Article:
Was I the only one that didn’t know Plastic Free July was a thing? I’ve been reading up on this global movement, and I really love their initiative to educate and inspire people to make small changes that work with their everyday lives. So, whilst I only heard of them a couple weeks ago, this blog post has actually been lurking in the back of my mind for a couple of months now, so I figured I’d get my butt in gear and end July with this post. Though I strongly believe that we can all make more conscious choices, it’s also important to remember that we as consumers are not entirely to blame for the plastic crisis that is currently happening. Though we can definitely make positive changes, we also need to see positive changes from those hire up.
Here in Canada, it’s become quite clear that we need much better recycling programs. Only about 9% of our plastic waste is recycled, but it’s said to actually be less than that, as that percentage includes the plastic waste we dump onto other countries, most of which isn’t recyclable (out of sight, out of mind though, right?). This is ultimately what pushed me to be more adamant in reducing my single use plastic, as to quote Greenpeace, “we can’t recycle our way out of this crisis.” Though going completely plastic free is not sustainable for most people—myself included—we can definitely all do our part in reducing our single use plastic. Here are 5 ways I’m cutting back:
Reusable Shopping Bags > Plastic Bags
I’ve been using reusable shopping bags for years, but it’s only been for the last year and a half that I have gotten into the habit of making sure I always have one with me—Do I have my wallet? Keys? Phone? Reusable bag(s)? I love my UofT canvas tote bag for everyday, as it’s perfect for running small errands with, and I usually keep another reusable bag folded up inside just in case I need it. For grocery shopping, my favourite reusable shopping bags are the ones by President’s Choice, as they’re made from post-consumer recycled materials, they wash well and I find they’re much more durable than the reusable shoppings bags made of that thicker plastic. They come in a small and large size, but they also have patterned ones for a couple dollars more that not only look nicer, but also seem to be even better quality.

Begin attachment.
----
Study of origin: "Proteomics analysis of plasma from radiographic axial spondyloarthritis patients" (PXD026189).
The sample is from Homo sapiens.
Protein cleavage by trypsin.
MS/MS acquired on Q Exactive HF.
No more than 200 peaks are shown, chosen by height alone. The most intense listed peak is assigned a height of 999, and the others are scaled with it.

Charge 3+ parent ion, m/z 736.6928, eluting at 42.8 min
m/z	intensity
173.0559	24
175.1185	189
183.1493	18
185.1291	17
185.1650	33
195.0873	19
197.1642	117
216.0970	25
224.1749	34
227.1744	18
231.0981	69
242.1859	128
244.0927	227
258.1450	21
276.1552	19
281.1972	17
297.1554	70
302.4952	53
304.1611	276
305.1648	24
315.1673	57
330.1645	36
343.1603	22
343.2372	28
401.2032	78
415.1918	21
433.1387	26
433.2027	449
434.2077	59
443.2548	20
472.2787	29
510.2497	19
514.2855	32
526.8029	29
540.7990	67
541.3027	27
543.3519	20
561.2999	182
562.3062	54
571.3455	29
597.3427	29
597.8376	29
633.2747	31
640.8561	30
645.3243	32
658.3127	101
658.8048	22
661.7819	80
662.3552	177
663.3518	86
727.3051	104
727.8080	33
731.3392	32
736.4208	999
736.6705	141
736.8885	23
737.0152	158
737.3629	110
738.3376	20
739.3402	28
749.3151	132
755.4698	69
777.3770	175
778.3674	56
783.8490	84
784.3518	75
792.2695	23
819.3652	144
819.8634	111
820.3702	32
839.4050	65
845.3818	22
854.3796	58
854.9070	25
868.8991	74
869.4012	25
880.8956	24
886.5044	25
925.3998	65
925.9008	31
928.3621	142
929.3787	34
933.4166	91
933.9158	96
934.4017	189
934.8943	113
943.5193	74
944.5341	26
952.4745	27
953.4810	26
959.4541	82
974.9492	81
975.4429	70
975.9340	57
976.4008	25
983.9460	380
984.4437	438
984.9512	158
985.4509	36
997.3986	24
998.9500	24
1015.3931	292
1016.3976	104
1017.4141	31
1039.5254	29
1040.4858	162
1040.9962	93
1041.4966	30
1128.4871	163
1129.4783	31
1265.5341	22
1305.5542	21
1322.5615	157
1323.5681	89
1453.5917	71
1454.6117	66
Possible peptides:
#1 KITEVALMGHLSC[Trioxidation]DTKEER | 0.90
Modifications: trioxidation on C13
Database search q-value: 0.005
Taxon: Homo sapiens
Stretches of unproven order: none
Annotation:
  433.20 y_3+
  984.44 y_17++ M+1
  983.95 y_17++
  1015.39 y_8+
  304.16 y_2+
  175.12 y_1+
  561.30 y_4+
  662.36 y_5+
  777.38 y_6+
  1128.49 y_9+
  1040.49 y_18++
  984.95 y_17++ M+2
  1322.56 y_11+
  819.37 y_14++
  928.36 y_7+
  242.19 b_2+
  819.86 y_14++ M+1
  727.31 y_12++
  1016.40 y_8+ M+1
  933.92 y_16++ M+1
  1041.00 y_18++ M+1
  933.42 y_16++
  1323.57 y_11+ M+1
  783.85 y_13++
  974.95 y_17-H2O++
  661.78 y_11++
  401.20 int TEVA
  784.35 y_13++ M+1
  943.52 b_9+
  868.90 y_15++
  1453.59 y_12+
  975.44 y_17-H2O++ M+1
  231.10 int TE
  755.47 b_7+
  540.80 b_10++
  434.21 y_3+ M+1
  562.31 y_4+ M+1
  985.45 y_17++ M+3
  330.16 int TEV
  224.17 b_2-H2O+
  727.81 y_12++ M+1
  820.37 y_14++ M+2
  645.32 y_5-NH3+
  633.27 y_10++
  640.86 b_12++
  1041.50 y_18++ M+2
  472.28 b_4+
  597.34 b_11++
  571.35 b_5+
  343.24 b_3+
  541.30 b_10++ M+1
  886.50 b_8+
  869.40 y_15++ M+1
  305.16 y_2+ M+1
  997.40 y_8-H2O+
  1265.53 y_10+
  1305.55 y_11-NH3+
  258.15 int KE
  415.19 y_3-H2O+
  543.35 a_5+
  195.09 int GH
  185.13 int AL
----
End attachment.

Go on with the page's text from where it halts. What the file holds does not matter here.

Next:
Stainless Steel Water Bottle > Plastic Water Bottles
I much prefer the taste of my Brita filter over any bottled water, but it’s taken me quite awhile to find a good reusable water bottle. Stainless steel is the best route to go, as it is incredibly durable, it washes well and it’s better than plastic for the environment in terms of production and recycling. I have the Simple Modern Wave Water Bottle (17oz) in ‘Tuxedo’, which I ordered off of Amazon, and I absolutely love it. It’s exactly like a S’well bottle, but way more affordable. It keeps my water ice cold all day long, it doesn’t sweat or leak, and it doesn’t rust or leave a bad metal taste in my mouth like past stainless water bottles I’ve had. The only downside is that, like most stainless steel water bottles, you have to be careful with scratches (or just opt for plain stainless steel).
Cardboard Applicators > Plastic Applicators